Every year, the Prison Service takes graduates onto its fast track governor training scheme.
They could be governing by the age of 24.
Clare English gets unique access to the training regime and asks whether the recruits have the life skills to take on this enormous responsibility.
Following prospective governors through the selection process and initial training.
One recruit has wanted to govern a prison since she was 11.
As they learn how to disarm violent prisoners and resist psychological manipulation, they outline their fears and aspirations for their new careers.
Clare follows three new recruits as they find their feet in the prison world.
In an environment where drug smuggling, suicide attempts and violence are part of the daily diet, there is much to learn.
Even opening a cell door is a task that has to be practiced.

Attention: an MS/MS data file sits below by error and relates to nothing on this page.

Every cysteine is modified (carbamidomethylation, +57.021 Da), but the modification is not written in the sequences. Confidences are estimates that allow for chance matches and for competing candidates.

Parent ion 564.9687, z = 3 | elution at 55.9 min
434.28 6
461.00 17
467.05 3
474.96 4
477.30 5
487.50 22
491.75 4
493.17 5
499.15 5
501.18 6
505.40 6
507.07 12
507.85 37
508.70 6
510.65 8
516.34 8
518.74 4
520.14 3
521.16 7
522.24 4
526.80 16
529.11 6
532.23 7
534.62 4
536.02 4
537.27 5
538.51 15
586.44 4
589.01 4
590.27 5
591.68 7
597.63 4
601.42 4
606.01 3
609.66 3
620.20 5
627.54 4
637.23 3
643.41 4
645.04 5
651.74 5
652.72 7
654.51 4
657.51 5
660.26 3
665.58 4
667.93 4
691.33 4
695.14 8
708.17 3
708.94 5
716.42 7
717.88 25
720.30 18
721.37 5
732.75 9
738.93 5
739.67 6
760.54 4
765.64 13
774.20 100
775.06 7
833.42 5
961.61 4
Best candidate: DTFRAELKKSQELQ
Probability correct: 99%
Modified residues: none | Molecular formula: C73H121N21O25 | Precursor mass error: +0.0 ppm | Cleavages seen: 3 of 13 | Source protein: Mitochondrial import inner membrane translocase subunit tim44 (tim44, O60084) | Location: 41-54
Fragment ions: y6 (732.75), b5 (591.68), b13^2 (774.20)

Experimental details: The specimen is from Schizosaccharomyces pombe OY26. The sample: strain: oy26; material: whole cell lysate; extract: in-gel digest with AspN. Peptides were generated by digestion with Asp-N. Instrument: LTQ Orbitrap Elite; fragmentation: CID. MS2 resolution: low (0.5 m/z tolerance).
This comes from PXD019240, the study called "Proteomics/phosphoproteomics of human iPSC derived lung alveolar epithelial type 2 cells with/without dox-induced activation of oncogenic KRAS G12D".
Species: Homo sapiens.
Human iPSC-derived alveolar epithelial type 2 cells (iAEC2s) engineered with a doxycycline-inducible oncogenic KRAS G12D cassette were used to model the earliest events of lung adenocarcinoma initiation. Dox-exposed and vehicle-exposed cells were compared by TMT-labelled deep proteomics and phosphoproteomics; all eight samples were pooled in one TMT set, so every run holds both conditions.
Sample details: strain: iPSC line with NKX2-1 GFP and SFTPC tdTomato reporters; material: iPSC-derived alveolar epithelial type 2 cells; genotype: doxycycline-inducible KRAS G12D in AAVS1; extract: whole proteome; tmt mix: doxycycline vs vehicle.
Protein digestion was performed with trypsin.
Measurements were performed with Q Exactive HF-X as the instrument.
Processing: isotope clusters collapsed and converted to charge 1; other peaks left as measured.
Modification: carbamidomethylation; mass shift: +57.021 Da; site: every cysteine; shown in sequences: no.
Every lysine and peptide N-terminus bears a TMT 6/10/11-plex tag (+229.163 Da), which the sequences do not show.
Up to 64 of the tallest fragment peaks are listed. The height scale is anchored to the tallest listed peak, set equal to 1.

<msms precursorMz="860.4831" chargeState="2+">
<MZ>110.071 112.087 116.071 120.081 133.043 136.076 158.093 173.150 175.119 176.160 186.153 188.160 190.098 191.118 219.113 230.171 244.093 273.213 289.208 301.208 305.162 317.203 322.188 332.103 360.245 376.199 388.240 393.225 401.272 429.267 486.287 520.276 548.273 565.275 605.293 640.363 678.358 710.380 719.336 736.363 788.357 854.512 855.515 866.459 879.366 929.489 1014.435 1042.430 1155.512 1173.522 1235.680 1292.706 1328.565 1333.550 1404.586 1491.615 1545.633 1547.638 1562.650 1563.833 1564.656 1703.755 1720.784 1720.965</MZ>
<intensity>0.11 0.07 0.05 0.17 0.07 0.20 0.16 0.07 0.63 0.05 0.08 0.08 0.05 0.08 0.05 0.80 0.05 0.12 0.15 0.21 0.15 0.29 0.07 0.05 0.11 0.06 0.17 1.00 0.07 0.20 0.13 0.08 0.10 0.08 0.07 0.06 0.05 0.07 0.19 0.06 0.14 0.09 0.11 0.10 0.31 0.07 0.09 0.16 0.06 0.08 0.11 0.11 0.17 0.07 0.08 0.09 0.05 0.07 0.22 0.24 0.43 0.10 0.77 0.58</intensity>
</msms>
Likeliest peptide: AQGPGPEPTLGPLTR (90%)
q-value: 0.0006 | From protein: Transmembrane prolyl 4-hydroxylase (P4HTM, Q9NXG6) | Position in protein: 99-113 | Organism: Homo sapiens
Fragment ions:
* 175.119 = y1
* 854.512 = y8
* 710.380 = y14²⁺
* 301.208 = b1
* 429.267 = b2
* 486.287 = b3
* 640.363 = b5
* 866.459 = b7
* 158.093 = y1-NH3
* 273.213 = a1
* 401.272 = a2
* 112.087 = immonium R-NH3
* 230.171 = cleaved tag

With many staff hostile to the fast-track scheme, there's the added pressure of fitting in.
Within a year, with little experience of life, let alone prison, behind them, they'll be managing staff old enough to be their parents.
Clare meets the Governors of Holloway and Bristol prisons, and learns what it takes to run these mini-towns within walls.
At Wandsworth, a trainee in his twenties is duty governor, struggling to find places for the new prisoners arriving from court - his prison is already at bursting point.
In Cardiff, another junior governor deals with complaints of abuse, and acts as judge in the prison's mini-court.
His age confounds many prisoners.
We also hear from the Prison Service Director General, Phil Wheatley, and Chief Inspector of Prisons, Anne Owers.